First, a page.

In Japan when it's raining, parks will not open their external rides, so it was a little disappointing, although not surprising, to find the main attractions closed when we eventually got to Toshimaen. C'est la vie, shit happens. We did try asking the park if they would open them for us after all we didn't come all the way to Japan to look at a park and wouldn't have minded riding in the rain, but rules are rules and the operators weren't prepared to back down, even after threatening them with a chinese burn (or would that be a Japanese burn?).

Not all was lost though, the rides that were enclosed or under cover were open, so whilst most of the group headed to a very old carousel, a few of us went for the ghost train ride, which wasn't scary at all.

The shuttle launched coaster was partly enclosed but not enough to open it, damn. A real shame as it looked like a nice ride too. Enclosed loops, like the one I'd ridden at Aquapark the day before are disorientating at the best of times, it would have been interesting to know how a partly enclosed one ran. The geeky peeps maybe interested to know that this is one of the few fly-wheel shuttle loops left.

The park consisted of the usual rides you would see in most parks, however there was one attraction that I was really looking forward to riding that we don't have in the UK; Giant Pirate Ships, that totally dwarf the ones we're used to.

I know what you're thinking. This isn't it, by the way..

That's it in the background. A real shame it wasn't running, however there was still a chance of riding one as Nagashima Spaland has them too. The ride in the foreground was one of the coasters that seemed to have quite a lengthy track, circling a lot of the park, but it also had these weird horizontal support structures that made it look like the ride was running on several levels.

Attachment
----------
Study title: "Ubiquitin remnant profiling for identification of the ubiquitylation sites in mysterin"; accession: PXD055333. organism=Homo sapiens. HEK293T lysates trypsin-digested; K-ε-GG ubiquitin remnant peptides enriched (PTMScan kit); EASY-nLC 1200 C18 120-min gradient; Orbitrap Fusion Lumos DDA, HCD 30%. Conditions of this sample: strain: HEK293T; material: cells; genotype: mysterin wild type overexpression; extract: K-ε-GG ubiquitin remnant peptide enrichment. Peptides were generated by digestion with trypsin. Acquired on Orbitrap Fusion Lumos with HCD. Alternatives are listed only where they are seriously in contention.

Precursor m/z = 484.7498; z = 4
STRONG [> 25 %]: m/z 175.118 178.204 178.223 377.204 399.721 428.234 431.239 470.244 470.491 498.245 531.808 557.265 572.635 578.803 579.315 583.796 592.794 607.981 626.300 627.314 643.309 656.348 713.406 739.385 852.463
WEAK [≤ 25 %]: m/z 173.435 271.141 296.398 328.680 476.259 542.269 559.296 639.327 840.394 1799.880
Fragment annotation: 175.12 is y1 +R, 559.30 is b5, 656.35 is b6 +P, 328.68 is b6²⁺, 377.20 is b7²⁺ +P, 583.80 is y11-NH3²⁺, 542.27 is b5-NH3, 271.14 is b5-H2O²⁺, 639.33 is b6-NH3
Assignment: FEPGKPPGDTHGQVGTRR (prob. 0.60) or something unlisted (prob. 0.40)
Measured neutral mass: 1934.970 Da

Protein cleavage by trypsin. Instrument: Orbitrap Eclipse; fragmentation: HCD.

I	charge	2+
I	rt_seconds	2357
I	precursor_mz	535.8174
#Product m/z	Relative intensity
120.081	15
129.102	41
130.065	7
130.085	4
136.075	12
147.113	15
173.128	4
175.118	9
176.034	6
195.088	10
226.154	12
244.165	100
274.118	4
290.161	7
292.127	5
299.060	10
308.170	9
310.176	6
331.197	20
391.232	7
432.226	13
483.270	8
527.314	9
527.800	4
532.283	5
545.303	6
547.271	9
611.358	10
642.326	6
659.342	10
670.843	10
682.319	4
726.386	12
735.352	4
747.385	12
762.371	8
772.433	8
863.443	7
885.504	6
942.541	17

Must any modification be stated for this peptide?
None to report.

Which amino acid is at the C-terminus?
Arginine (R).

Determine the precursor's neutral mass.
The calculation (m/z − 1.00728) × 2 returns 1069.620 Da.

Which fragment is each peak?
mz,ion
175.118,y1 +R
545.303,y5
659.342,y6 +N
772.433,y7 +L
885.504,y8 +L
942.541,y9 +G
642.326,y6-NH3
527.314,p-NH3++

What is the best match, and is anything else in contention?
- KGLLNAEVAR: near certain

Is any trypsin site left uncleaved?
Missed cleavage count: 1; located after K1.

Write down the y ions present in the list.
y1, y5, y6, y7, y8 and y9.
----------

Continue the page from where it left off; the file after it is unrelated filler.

The only coaster that looks like they ordered too many bits and so made do with the excess supports as best they could. The park opened at the turn of the 20th Century and is split into a theme park and waterpark. It is the waterpark that is most use by the locals though probably because it has the most ridiculous number of slides.

Looks like a plate of spaghetti and there's certainly plenty of fun to have there, well perhaps if the weather was nicer that is. The waterpark was also closed due to the rain, ironic really.

This is Doraemon, a blue cat thing created in 1969 by Hiroshi Fujimoto and is the Japanese equivalent of say, Yogi Bear or Top Cat in the West. Someone who tries to make the most of any situtation that they may find themself in, always laughing and loud. He is the second most popular cartoon character in Japan and is adored by little kids and older people alike. Doraemon is a caricature of what the Japanese male aspires to be; productive and positive. The most popular cartoon character in Japan is Hello Kitty who is so popular she gets her own park rather than just being an attraction in one. We didn't visit that though.

This is the obligatory shot that everyone takes of Corkscrew coasters, namely looking through the eponymous elements. Usually however the picture includes the coaster going through the corkscrew, but alas the weather ensure I wasn't going to do that here.

This is the Carousel that got a lot of enthusiasts excited. On the majority of rides of these type the things you're riding on go at the same speed. This one however had three rings that moved at different speeds so that some riders would overtake others. If you ever wanted to re-enact the scene in Westerns where someone jumps from the horse onto the wagon, you could probably manage it here.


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